For our discussion, tasks are defined as any action that requires an outcome. The more complicated a job is, the more tasks associated with that job. Generally, a series of tasks are bundled together into every competency. Daily activities may require an employee to conduct a series of tasks, such as placing calls using a certain phone system, filling out custom order forms, completing expense reports, filing paperwork, leading a meeting, etc. Notice the size and scope of these different tasks change according to the job.
Tasks answer the "how and what" employees do to be successful on the job. When analyzing the aspects of a job, it does not take long to come up with a long list of tasks needed to be successful. With that long list comes the challenge of picking and choosing which tasks overlap each other. Another challenge is deciding which tasks are the most critical.
Just as a car requires a minimum of four tires to keep it rolling, a task is one of many activities that keeps productivity rolling in any one competency.
Part 3: The Transmission
A skill is often seen as the "know how" based on experience or training. Skills are the tools an employee uses to complete tasks. One question to ask regarding a candidate's skills is "Can he/she do the job?" We hope that over time, employees will gain skills that will help them to functionally achieve more and produce at a higher rate, with better accuracy and performance. Skills can be developed through education, training, and on-the-job experience. The trick is to identify all of the necessary skills and develop your workforce skill level.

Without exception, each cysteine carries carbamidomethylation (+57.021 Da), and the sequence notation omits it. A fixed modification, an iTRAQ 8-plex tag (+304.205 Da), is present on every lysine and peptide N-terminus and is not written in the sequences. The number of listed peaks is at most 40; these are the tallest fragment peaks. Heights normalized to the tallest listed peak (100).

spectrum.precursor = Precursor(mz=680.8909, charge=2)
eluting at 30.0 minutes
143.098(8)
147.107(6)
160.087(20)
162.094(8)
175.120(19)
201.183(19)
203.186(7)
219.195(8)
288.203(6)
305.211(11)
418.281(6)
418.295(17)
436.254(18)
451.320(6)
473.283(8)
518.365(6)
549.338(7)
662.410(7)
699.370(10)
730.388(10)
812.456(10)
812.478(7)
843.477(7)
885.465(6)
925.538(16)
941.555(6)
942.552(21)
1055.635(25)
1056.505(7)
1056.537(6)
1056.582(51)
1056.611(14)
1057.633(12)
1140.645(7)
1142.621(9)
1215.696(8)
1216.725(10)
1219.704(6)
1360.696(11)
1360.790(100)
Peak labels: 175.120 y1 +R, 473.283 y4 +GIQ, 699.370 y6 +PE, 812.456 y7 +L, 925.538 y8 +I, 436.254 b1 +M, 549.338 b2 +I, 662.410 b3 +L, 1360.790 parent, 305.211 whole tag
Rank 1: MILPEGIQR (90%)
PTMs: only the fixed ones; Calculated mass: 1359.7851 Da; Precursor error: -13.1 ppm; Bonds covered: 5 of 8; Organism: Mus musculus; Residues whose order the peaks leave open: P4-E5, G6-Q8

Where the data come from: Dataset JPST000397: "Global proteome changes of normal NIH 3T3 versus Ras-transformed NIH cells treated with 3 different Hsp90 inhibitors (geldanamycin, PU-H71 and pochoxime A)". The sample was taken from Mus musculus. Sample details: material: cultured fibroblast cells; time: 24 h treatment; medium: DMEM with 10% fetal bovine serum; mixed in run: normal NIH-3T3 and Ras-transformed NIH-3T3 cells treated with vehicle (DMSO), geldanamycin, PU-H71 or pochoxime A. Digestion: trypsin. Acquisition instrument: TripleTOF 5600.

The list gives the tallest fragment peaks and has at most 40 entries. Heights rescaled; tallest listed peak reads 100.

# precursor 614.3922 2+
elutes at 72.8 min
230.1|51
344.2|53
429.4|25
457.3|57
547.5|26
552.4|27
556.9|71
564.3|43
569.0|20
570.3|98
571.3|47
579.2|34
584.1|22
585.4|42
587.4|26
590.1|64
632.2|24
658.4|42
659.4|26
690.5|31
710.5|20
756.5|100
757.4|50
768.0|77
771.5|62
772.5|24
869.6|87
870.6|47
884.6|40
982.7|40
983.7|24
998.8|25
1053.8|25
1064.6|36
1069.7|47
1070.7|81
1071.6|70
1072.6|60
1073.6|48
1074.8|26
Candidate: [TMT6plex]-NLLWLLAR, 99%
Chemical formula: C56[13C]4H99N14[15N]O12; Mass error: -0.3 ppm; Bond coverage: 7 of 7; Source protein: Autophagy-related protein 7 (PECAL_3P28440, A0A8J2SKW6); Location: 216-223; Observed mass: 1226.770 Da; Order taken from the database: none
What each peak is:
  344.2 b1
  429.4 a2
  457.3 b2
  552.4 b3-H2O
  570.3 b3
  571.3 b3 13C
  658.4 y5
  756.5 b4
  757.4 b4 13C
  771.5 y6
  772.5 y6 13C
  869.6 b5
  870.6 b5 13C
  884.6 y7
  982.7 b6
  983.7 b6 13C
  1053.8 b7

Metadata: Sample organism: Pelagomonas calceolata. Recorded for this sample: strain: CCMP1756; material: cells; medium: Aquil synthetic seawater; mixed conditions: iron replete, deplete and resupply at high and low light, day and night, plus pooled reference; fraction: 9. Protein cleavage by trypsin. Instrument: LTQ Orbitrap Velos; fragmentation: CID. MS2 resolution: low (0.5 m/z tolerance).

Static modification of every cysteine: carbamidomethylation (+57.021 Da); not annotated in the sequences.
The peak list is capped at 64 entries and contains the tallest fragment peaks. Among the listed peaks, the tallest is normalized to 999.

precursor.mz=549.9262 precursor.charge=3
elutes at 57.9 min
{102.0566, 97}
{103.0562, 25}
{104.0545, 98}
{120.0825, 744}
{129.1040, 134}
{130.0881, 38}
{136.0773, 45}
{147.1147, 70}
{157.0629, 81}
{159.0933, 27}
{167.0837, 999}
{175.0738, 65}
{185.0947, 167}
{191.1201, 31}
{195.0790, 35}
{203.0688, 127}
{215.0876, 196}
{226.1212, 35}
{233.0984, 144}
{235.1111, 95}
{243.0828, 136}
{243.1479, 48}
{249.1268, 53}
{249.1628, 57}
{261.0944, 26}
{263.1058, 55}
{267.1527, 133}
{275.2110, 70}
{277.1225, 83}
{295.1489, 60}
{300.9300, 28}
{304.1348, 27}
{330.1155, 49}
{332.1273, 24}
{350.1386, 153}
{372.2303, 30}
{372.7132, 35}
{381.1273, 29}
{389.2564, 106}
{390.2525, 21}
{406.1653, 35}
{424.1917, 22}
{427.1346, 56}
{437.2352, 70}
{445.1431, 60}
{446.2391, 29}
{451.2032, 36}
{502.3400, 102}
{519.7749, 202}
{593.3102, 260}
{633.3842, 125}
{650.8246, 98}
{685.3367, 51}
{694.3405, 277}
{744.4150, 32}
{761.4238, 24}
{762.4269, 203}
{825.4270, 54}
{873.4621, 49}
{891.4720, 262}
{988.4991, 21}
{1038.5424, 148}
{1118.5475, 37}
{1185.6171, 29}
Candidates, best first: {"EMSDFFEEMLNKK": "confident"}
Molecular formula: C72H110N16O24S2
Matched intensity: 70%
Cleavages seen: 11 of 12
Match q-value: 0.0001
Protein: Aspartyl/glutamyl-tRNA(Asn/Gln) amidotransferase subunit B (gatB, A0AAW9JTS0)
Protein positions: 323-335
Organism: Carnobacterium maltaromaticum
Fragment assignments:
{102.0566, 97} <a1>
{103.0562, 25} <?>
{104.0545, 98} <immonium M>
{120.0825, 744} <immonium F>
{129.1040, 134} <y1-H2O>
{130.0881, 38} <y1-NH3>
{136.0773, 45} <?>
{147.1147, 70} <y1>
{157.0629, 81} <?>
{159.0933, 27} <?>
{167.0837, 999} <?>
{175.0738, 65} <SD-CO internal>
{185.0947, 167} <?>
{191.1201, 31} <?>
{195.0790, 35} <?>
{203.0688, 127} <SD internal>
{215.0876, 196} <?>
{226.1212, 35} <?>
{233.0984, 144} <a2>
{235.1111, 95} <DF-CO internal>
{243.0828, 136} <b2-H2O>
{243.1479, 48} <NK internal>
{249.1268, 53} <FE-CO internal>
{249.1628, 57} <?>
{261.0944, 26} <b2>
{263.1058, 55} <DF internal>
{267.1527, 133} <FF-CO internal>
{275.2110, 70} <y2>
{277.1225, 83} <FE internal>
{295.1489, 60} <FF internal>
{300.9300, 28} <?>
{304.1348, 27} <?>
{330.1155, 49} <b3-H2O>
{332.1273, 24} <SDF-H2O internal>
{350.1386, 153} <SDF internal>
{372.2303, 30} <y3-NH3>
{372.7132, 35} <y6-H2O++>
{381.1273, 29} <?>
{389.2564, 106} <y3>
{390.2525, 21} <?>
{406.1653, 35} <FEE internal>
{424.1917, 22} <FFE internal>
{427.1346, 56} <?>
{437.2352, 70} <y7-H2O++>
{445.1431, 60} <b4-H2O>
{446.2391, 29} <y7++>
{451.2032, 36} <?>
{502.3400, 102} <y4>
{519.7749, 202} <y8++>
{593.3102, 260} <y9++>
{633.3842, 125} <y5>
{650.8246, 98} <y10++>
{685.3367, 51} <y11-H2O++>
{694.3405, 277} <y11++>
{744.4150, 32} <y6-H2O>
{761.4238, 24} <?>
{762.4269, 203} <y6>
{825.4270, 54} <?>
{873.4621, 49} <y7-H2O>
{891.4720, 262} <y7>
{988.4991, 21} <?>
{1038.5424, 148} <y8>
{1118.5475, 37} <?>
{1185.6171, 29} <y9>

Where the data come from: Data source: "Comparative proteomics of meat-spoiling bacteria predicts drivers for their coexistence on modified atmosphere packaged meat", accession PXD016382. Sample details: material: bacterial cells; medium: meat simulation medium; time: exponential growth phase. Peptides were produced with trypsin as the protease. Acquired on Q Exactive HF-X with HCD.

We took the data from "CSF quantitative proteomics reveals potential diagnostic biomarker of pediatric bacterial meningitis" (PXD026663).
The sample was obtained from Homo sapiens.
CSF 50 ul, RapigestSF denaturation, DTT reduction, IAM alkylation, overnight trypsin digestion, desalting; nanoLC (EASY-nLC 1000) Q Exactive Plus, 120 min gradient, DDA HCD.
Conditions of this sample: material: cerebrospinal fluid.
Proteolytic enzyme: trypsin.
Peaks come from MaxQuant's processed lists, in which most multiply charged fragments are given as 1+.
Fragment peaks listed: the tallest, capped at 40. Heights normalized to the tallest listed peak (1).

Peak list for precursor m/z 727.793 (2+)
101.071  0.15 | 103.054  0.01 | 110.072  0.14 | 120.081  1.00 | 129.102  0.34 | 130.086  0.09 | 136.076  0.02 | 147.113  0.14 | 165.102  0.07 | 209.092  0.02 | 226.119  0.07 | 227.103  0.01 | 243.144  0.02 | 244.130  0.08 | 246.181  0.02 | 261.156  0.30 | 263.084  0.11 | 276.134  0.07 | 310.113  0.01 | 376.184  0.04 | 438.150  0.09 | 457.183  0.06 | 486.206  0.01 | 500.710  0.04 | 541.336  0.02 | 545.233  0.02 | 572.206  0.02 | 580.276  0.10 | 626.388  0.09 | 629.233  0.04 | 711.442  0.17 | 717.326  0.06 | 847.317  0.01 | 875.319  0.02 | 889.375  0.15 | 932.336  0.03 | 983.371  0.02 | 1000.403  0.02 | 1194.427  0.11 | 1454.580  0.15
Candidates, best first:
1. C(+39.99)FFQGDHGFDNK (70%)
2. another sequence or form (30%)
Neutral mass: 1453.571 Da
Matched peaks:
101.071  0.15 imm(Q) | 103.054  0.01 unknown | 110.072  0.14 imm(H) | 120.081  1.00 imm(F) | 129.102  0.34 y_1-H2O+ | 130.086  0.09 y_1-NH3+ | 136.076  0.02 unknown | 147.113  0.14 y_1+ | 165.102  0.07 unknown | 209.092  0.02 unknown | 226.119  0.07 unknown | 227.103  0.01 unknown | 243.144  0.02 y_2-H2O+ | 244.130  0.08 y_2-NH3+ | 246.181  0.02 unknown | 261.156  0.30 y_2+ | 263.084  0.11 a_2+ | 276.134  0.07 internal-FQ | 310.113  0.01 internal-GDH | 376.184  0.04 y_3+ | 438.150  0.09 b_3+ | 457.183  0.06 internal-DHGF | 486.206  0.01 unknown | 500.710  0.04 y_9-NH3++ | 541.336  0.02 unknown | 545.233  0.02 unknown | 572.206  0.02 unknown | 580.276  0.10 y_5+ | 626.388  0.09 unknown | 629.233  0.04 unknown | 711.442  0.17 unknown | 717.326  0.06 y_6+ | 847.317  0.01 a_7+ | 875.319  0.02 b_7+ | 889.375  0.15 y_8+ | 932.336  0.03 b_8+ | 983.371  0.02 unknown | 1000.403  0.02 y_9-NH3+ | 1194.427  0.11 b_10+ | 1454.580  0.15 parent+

From a performance standpoint, if the skills necessary to be successful in the job are not present, the expected outcomes will not occur. Success will be infrequent. Because skills determine how smoothly the job proceeds, you can equate skills to the transmission of our competency car. Like the transmission, skills determine if an employee can shift productivity into Overdrive, or be stuck in Park and never get out of the garage.
Part 4: The Engine
When we talk about behaviors, we are really talking about the "engine" that drives all the other components of the car. Without a supporting behavior to drive a person's efforts, how long would an employee be satisfied fulfilling the tasks and skills of a position in which he/she is required to struggle constantly against their own core character traits?
Behaviors provide the "will or why" employees are good at their jobs. It is important to ask the questions, "Will a person do the job" and "Will they continue to do a job over time?" Another aspect is to understand "why" a person is good at a job. Behavioral studies allow you to dig deeper into motivations not easily seen on the surface. Behaviors are typically the drivers of long-term success in a role.